Reading about the thunderstorm story made me sneeze and cringe. Prayer and/or daily preventive medications could help. Some people do take antihistamines every day to prevent an asthmatic allergic reaction to things. That is probably the only way to try to make a human effort to prevent something unpredictable from occurring.
Not everyone who gets thunderstorm asthma has had it before. They have normally had severe pollen allergic rhinitis (hay fever) and most have been found to be allergic to ryegrass. Presumably the massive load of small allergenic particles being inhaled straight into the lung trigger these attacks. The best way to treat thunderstorm asthma is to prevent it occurring, where possible.
So good asthma control is essential.
There is no way that humans can control everything. Certainly, weather is one thing that humans cannot control. Thunderstorm asthma attacks are not very common, and people were taken by surprise. It's possible that we can develop better warning or recognition systems for when this happens in the future, but it's not possible to control mother nature.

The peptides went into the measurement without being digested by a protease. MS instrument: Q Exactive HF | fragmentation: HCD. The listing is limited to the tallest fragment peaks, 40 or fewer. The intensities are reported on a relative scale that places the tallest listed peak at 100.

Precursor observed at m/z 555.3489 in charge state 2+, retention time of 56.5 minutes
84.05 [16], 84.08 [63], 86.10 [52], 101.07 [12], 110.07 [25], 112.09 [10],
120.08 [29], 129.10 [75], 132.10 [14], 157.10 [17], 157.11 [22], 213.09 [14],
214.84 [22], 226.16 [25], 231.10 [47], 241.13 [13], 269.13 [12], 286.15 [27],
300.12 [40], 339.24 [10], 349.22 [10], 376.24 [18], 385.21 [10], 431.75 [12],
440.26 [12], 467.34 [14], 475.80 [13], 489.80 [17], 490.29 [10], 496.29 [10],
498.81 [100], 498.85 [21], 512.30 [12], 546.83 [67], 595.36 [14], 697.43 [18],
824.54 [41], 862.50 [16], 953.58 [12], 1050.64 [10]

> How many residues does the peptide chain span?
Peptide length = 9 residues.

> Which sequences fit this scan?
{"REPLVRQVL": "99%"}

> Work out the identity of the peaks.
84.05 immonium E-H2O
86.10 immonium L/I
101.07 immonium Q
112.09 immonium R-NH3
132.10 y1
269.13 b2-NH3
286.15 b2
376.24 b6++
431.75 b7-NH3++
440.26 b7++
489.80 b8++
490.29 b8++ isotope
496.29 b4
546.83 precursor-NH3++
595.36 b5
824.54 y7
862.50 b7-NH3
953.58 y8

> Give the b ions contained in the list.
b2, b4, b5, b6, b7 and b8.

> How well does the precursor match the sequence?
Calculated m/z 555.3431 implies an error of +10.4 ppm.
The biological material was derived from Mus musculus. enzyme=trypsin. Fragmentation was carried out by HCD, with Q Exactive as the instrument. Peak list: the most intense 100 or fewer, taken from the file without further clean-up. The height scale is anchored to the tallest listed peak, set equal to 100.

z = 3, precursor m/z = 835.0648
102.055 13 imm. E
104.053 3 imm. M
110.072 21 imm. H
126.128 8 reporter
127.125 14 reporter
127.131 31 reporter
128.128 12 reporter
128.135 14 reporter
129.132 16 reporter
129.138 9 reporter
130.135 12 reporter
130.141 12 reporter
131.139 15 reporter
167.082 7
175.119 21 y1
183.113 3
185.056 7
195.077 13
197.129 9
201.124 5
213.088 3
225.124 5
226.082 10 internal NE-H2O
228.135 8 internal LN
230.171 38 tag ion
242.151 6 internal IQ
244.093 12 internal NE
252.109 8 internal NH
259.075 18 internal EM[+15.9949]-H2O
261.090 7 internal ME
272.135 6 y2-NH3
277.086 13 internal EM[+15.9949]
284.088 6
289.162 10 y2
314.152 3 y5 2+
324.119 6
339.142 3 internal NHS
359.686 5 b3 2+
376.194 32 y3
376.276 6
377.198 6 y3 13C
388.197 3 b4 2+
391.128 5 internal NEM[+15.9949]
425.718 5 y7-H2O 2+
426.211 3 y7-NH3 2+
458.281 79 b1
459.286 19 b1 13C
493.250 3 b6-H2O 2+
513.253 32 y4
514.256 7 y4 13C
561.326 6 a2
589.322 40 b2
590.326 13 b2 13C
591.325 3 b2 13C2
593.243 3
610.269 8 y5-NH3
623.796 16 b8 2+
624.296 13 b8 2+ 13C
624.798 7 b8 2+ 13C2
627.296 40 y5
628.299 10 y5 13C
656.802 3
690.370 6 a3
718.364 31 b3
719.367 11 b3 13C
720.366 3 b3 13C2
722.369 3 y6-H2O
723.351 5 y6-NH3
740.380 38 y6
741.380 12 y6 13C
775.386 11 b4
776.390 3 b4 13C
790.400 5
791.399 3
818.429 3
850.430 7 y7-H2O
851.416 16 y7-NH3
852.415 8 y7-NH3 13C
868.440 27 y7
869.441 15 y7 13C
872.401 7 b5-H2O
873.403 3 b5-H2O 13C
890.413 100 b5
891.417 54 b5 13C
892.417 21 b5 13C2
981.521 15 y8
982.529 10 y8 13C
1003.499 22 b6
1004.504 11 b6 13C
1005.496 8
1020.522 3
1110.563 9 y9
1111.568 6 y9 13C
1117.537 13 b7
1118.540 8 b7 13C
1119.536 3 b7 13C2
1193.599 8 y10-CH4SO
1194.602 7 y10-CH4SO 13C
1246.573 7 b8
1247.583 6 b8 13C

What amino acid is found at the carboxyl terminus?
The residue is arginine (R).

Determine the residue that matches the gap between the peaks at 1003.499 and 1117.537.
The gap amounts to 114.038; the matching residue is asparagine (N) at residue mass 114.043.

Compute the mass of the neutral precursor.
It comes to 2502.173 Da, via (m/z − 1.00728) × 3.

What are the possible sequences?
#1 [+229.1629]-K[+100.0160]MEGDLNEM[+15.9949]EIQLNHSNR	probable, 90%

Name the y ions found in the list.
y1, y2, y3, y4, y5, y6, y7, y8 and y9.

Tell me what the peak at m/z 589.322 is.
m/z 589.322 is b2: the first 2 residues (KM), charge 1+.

The thunderstorm was a natural occurrence. It swept up pollen from the local plants and caused the allergies and asthma. Of course there could have been some type of warning for the people. Any kind of air quality warning could have been helpful. There isn't anything else that could be done though.